Pete McGrath has Fermanagh daring to dream, says Dom Corrigan

Fear of losing has been replaced by air of expectation in Fermanagh, and Dom Corrigan says it makes a refreshing change.

Pete McGrath has Fermanagh daring to dream, says Dom Corrigan

Just one ugly, scruffy win has got the county believing again and, more importantly, got the players buying into the positive philosophy of their two-time All-Ireland winning manager, Pete McGrath, ahead of tomorrow’s Ulster SFC semi-final with Monaghan.

“That Down swagger that Pete has brought in has been good for the players,” reckons Corrigan, a former selector during the John Maughan era.

“If we hadn’t got over the Antrim hurdle, I suppose some of that would have gone out the window because it was an absolutely massive win.

“We hadn’t won an Ulster championship match in five years — and if we had failed to take the opportunity to beat Antrim for the second year running, it would have set Fermanagh football back 10 or 20 years.

“It was an awful match and you could see how much pressure the players were under. They were afraid of losing, but Pete’s confidence has certainly rubbed off on the players.

“We dare to dream.”

Corrigan’s sons, Ruairi and Tomas, have been two big reasons for Fermanagh’s decent form this year.

While Ruairi is almost certainly ruled out of tomorrow’s game in Kingspan Breffni Park with a hamstring injury, they have captain Eoin Donnelly back from injury to strengthen midfield.

Despite the blow of losing injured full-back Drew Wylie, Colin Walshe returns for Monaghan who are chasing a third Ulster final appearance in a row.

It’s in stark contrast to Fermanagh, who’ve only ever played in three Ulster finals, the last of them in 2008 when managed by current Monaghan boss, Malachy O’Rourke.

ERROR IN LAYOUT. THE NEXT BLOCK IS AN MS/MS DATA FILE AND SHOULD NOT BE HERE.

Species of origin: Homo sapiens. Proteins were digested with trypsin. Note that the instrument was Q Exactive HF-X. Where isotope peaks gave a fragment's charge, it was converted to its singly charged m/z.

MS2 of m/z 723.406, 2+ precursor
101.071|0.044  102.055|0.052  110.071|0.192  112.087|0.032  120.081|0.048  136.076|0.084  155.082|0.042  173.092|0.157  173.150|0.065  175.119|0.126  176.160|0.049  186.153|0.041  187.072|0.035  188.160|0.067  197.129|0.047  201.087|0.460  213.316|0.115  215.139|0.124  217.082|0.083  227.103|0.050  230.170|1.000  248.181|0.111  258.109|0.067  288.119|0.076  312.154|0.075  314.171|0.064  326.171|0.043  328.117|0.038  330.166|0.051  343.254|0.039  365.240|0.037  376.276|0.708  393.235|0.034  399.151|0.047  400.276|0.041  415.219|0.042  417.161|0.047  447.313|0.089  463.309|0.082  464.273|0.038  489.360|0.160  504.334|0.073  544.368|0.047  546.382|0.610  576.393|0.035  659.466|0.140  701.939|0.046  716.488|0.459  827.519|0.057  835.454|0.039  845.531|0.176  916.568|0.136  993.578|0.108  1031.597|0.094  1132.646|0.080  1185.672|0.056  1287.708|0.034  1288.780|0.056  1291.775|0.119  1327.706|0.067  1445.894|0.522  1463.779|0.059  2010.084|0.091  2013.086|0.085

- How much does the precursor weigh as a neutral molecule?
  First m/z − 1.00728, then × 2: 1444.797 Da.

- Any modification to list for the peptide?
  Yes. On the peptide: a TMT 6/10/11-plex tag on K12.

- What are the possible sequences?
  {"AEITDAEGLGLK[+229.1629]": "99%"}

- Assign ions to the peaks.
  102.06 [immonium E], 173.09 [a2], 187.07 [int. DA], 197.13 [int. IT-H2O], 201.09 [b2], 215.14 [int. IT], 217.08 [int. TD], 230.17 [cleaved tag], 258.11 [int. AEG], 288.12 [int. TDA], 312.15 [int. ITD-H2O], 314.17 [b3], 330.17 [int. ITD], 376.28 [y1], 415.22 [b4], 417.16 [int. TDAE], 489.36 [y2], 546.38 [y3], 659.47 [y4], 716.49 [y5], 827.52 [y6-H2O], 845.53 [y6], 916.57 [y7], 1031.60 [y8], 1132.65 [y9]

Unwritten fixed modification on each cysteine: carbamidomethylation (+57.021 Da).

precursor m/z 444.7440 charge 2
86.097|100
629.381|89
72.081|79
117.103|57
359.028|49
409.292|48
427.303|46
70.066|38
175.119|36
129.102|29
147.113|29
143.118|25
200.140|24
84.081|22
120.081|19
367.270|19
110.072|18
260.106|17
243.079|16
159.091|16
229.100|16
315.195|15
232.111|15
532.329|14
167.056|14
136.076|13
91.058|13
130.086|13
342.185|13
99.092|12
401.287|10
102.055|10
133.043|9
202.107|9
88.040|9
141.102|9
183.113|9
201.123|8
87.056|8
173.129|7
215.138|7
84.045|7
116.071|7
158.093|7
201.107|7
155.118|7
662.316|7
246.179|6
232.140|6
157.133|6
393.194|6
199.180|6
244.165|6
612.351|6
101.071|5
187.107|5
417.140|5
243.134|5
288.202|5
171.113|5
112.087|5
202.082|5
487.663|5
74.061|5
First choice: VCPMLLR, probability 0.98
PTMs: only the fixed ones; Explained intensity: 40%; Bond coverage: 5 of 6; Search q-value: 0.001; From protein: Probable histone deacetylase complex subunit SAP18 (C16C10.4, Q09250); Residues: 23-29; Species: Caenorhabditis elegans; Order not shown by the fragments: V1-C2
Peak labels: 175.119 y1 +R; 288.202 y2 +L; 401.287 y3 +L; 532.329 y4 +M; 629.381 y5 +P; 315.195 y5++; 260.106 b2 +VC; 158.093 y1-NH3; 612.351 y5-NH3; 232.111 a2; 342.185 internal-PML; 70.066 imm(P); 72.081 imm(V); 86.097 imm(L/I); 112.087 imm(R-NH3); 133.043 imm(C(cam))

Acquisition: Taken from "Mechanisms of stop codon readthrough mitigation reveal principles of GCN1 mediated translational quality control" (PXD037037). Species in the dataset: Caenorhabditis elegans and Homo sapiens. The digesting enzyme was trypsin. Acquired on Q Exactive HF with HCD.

Corrigan played in the 1982 Ulster final defeat by Armagh and while the role of plucky underdog has suited Fermanagh well over the years, he doesn’t think they will be flying under the radar for this one.

“There is no way Malachy will underestimate Fermanagh or take them for granted. He’d have too much respect for the players for that.”

Having managed Clontibret to a Monaghan SFC title last year, Corrigan has a good read on the opposition. He says: “You have to be realistic.”

“We are coming up against a seasoned team that is playing with great maturity and now has a winning mentality ingrained in them.

“I know a lot of the Monaghan players well and they won’t take Fermanagh lightly either.

“So, while the underdogs tag might suit us on some occasions, it won’t make any difference this time.

“Monaghan will be expecting a big challenge and for our players, the shackles are off.

“Beating Antrim has released the pressure and hopefully they can go out and perform, because it’s a performance we need.

“If we get a win, that’d be brilliant, but to show that we can go out and compete with a top team would be massive for this young team and for Fermanagh football.”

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